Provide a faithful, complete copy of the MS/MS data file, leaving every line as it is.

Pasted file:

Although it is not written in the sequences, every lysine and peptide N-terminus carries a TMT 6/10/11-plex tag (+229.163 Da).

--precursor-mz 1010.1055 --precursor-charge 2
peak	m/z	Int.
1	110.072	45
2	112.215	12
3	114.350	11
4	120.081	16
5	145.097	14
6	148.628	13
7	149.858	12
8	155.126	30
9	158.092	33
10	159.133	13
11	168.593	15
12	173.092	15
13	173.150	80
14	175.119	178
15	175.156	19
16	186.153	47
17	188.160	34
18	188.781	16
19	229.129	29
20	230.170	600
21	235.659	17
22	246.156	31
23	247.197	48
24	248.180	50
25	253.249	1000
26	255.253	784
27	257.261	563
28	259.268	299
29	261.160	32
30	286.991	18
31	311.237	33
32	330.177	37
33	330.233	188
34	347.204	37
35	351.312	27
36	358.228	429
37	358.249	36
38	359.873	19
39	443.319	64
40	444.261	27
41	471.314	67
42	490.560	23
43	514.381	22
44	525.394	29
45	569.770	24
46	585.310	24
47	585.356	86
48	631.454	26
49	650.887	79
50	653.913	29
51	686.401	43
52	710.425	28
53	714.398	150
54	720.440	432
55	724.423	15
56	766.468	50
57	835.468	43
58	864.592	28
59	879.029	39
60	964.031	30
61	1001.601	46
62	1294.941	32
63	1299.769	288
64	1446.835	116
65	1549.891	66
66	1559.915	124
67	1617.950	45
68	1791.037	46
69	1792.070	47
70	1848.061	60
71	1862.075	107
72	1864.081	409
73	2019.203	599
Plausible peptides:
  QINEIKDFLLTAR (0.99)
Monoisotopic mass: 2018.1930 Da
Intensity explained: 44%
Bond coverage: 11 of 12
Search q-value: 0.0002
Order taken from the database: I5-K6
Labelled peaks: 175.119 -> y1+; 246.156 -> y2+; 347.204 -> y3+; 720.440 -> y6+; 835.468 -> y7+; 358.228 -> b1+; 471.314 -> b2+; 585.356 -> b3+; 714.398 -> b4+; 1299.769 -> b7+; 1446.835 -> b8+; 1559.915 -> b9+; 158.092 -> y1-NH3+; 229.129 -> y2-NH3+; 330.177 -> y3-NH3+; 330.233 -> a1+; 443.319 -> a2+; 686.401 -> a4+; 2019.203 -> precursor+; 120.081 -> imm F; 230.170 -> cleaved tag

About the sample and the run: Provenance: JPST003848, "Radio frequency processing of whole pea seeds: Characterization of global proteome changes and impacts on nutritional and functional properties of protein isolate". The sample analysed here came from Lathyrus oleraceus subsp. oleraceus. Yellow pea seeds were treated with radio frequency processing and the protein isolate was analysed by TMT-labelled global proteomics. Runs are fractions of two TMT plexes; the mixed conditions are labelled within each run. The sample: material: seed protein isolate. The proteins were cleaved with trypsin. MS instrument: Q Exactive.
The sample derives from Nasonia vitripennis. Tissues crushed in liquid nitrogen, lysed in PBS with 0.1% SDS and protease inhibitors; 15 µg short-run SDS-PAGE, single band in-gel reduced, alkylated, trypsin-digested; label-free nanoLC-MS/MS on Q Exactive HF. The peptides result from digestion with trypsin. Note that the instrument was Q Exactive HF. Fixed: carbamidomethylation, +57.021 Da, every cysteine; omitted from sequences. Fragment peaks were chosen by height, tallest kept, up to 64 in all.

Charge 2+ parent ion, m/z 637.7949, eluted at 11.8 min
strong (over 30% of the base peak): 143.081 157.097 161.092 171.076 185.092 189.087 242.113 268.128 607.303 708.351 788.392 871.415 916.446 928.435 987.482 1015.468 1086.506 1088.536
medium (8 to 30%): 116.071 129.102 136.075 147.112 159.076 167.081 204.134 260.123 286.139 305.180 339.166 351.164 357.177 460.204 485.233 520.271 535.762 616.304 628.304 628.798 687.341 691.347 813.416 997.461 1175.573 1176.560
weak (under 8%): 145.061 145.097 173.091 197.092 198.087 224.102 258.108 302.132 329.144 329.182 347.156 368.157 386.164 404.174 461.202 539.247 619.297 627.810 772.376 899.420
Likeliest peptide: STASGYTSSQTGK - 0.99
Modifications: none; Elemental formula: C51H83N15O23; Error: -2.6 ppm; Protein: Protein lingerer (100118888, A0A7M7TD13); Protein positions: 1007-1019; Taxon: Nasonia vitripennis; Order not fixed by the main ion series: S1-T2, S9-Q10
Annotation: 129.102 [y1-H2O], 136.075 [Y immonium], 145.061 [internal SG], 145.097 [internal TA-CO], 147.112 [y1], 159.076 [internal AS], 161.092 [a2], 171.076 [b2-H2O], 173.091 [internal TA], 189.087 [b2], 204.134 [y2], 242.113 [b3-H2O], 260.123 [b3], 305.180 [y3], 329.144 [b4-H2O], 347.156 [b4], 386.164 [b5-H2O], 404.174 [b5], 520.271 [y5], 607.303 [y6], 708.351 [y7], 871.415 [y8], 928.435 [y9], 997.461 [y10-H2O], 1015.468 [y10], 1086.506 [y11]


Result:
Although it is not written in the sequences, every lysine and peptide N-terminus carries a TMT 6/10/11-plex tag (+229.163 Da).

--precursor-mz 1010.1055 --precursor-charge 2
peak	m/z	Int.
1	110.072	45
2	112.215	12
3	114.350	11
4	120.081	16
5	145.097	14
6	148.628	13
7	149.858	12
8	155.126	30
9	158.092	33
10	159.133	13
11	168.593	15
12	173.092	15
13	173.150	80
14	175.119	178
15	175.156	19
16	186.153	47
17	188.160	34
18	188.781	16
19	229.129	29
20	230.170	600
21	235.659	17
22	246.156	31
23	247.197	48
24	248.180	50
25	253.249	1000
26	255.253	784
27	257.261	563
28	259.268	299
29	261.160	32
30	286.991	18
31	311.237	33
32	330.177	37
33	330.233	188
34	347.204	37
35	351.312	27
36	358.228	429
37	358.249	36
38	359.873	19
39	443.319	64
40	444.261	27
41	471.314	67
42	490.560	23
43	514.381	22
44	525.394	29
45	569.770	24
46	585.310	24
47	585.356	86
48	631.454	26
49	650.887	79
50	653.913	29
51	686.401	43
52	710.425	28
53	714.398	150
54	720.440	432
55	724.423	15
56	766.468	50
57	835.468	43
58	864.592	28
59	879.029	39
60	964.031	30
61	1001.601	46
62	1294.941	32
63	1299.769	288
64	1446.835	116
65	1549.891	66
66	1559.915	124
67	1617.950	45
68	1791.037	46
69	1792.070	47
70	1848.061	60
71	1862.075	107
72	1864.081	409
73	2019.203	599
Plausible peptides:
  QINEIKDFLLTAR (0.99)
Monoisotopic mass: 2018.1930 Da
Intensity explained: 44%
Bond coverage: 11 of 12
Search q-value: 0.0002
Order taken from the database: I5-K6
Labelled peaks: 175.119 -> y1+; 246.156 -> y2+; 347.204 -> y3+; 720.440 -> y6+; 835.468 -> y7+; 358.228 -> b1+; 471.314 -> b2+; 585.356 -> b3+; 714.398 -> b4+; 1299.769 -> b7+; 1446.835 -> b8+; 1559.915 -> b9+; 158.092 -> y1-NH3+; 229.129 -> y2-NH3+; 330.177 -> y3-NH3+; 330.233 -> a1+; 443.319 -> a2+; 686.401 -> a4+; 2019.203 -> precursor+; 120.081 -> imm F; 230.170 -> cleaved tag

About the sample and the run: Provenance: JPST003848, "Radio frequency processing of whole pea seeds: Characterization of global proteome changes and impacts on nutritional and functional properties of protein isolate". The sample analysed here came from Lathyrus oleraceus subsp. oleraceus. Yellow pea seeds were treated with radio frequency processing and the protein isolate was analysed by TMT-labelled global proteomics. Runs are fractions of two TMT plexes; the mixed conditions are labelled within each run. The sample: material: seed protein isolate. The proteins were cleaved with trypsin. MS instrument: Q Exactive.
The sample derives from Nasonia vitripennis. Tissues crushed in liquid nitrogen, lysed in PBS with 0.1% SDS and protease inhibitors; 15 µg short-run SDS-PAGE, single band in-gel reduced, alkylated, trypsin-digested; label-free nanoLC-MS/MS on Q Exactive HF. The peptides result from digestion with trypsin. Note that the instrument was Q Exactive HF. Fixed: carbamidomethylation, +57.021 Da, every cysteine; omitted from sequences. Fragment peaks were chosen by height, tallest kept, up to 64 in all.

Charge 2+ parent ion, m/z 637.7949, eluted at 11.8 min
strong (over 30% of the base peak): 143.081 157.097 161.092 171.076 185.092 189.087 242.113 268.128 607.303 708.351 788.392 871.415 916.446 928.435 987.482 1015.468 1086.506 1088.536
medium (8 to 30%): 116.071 129.102 136.075 147.112 159.076 167.081 204.134 260.123 286.139 305.180 339.166 351.164 357.177 460.204 485.233 520.271 535.762 616.304 628.304 628.798 687.341 691.347 813.416 997.461 1175.573 1176.560
weak (under 8%): 145.061 145.097 173.091 197.092 198.087 224.102 258.108 302.132 329.144 329.182 347.156 368.157 386.164 404.174 461.202 539.247 619.297 627.810 772.376 899.420
Likeliest peptide: STASGYTSSQTGK - 0.99
Modifications: none; Elemental formula: C51H83N15O23; Error: -2.6 ppm; Protein: Protein lingerer (100118888, A0A7M7TD13); Protein positions: 1007-1019; Taxon: Nasonia vitripennis; Order not fixed by the main ion series: S1-T2, S9-Q10
Annotation: 129.102 [y1-H2O], 136.075 [Y immonium], 145.061 [internal SG], 145.097 [internal TA-CO], 147.112 [y1], 159.076 [internal AS], 161.092 [a2], 171.076 [b2-H2O], 173.091 [internal TA], 189.087 [b2], 204.134 [y2], 242.113 [b3-H2O], 260.123 [b3], 305.180 [y3], 329.144 [b4-H2O], 347.156 [b4], 386.164 [b5-H2O], 404.174 [b5], 520.271 [y5], 607.303 [y6], 708.351 [y7], 871.415 [y8], 928.435 [y9], 997.461 [y10-H2O], 1015.468 [y10], 1086.506 [y11]